Leïla Slimani’s international debut Lullaby (2016)—published as The Perfect Nanny in the US in 2018—established Slimani’s global reputation as an author who excels at the unnerving. Her sophomore novel, Adèle (2019), is a tensely strung, socially provocative character study that further cements that reputation: while the disturbed psyche of Lullaby’s anti-heroine gradually takes center stage (although her homicidal tendencies are made abundantly clear from the now-infamous opening line, “The baby is dead”), the eponymous Adèle is, right from the first page, a woman consistently living on the edge of a total delirium.
Adèle Robinson calls her inescapable sex addiction the urge to be “a doll in an ogre’s garden,” fully at the thrilling mercy of the corporeal. (The novel, actually Slimani’s first in France, where the Moroccan-French author resides, was titled Dans le jardin de l’ogre in its original incarnation, and translated into English by Sam Taylor for its international release.) A journalist sliding into disgrace, Adèle lives in the eighteenth arrondissement in Paris with her successful but obtuse husband Richard, a surgeon, and their son Lucien. Adèle feels nothing, so carnal brutality must naturally fill the void, as Slimani comments in an interview with the New Statesman. But the precarious balance between Adèle’s contentious relationship with familial duty and her intense appetite for violent sexual fulfillment is, of course, unsustainable.
Adèle admits to several influences that are worth examining. Its fantastical French title hints at Slimani’s fascination with the “monstrous in humanity” (as she told Lit Hub) and at her exploration beyond the borders of the superficial fairy tale into the dark underbelly of the unvarnished life of the woman who (supposedly) “has it all.” Adèle’s literary ancestry can be traced to the likes of Anna Karenina and Madame Bovary, but the novel is also a part of the zeitgeist set off by twentieth-century modernist literary thought; it echoes Adèle’s abject loneliness in the dreariness of the Parisian cityscape, as well as her maternal ambivalence and isolation as she futilely plays at the role of the “perfect” modern woman. Slimani’s inspiration for the novel was a sexual assault scandal concerning French politician Dominique Strauss-Kahn, which made the writer realize that hardly anything had been written about sex addicts who happened to be women. As she told the New Yorker, to her the novel represents a “slightly extreme metaphor” for social, legal, and cultural sexual repression in her origin country of Morocco.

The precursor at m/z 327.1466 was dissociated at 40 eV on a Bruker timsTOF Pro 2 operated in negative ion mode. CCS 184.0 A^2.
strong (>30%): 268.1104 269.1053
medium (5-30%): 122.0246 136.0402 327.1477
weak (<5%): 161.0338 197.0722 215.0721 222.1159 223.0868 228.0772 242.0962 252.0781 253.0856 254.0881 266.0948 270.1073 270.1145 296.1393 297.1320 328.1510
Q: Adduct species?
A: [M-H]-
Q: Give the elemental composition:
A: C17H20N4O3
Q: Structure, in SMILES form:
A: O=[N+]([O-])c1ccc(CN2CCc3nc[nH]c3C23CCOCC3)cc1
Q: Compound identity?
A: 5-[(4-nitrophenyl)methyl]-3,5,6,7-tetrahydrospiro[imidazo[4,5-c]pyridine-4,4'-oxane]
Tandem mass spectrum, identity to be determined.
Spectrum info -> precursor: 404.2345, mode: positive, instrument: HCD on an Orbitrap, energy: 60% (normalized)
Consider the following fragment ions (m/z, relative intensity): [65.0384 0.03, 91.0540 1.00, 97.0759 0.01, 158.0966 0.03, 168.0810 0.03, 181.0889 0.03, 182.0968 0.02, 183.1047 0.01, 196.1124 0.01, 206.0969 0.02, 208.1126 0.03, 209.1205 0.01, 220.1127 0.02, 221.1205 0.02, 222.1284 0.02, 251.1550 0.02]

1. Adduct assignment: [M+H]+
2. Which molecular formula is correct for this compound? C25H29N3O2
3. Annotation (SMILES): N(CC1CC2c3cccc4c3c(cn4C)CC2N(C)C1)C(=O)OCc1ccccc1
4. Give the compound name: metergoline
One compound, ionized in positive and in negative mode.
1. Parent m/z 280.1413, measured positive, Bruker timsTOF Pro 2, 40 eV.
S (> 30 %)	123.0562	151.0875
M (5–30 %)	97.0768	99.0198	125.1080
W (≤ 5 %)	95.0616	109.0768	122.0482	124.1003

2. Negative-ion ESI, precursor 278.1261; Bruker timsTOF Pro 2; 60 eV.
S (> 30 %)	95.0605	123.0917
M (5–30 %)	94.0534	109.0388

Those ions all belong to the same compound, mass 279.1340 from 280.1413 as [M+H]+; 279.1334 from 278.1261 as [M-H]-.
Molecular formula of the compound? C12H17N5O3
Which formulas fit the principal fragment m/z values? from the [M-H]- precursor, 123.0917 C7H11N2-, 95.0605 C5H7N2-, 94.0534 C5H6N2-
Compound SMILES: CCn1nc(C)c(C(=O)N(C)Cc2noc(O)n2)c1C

Much has been made of Slimani’s mode of narration—her precise, clipped, near-surgical delineation of action. Despite the ostensible clarity of her prose style, meaning often seems to lie tangled up in some undergrowth below the sentences, just out of reach. This lends an interesting flavor to the anxiety-fueled narrative of the novel: heavy on the conventionally dodged present tense, ironically economical with words and sparse with information, and evoking, no doubt intentionally, more questions than it answers. What worked seamlessly in Lullaby works nearly as well in Adèle, which trades the gripping element of public criminality for the exploration of private criminality. Slimani’s style tends to produce the fascinating if disconcerting effect of urging you to believe entirely in what you read, which is only magnified by the sustained sense that Adèle’s thoughts appear totally uncensored, and therefore, totally honest.
A few contemporary novels of late have sought to examine a complex mind in total disarray—Ottessa Moshfegh’s genius literary creation, Eileen, comes to mind. Adèle is, perhaps, more than anything, a character sketch of a deeply troubled woman where the real facts of the case constantly elude you. Who is Adèle Robinson, really, and what is it, exactly, that happened to her? Was it her disruptive and cold upbringing that Slimani allows us the occasional glimpse of? Or her stifling marriage and her consequent nagging maternal anxiety? Or the unbearable baggage of social norm and expectation? Perhaps all three. Slimani, in keeping with the tradition she established in Lullaby, is interested not in cause but in effect. We follow Adèle through innumerable one-night stands, her sharp desire exacerbated by her increasingly tenuous grasp on real life, and witness the fallout and the visceral breakdown of the pretense of a family unit.
It is somehow difficult to read Adèle as a character, to draw solid conclusions about her emotionally turbulent mind, to take anything she says in narration as true. In one instance, she revels in the banality of flirtation; later, she abhors it. She wishes her husband dead; she takes it back. Early in the novel, she contemplates an alternate life:
She would have loved being married to a rich, absent husband. To the outrage of all those proud working women who surround her, Adèle wishes she could spend her days lazing around a large house with no objective other than to look beautiful when her husband returns. How wonderful it would be to get paid for her talent of giving men pleasure.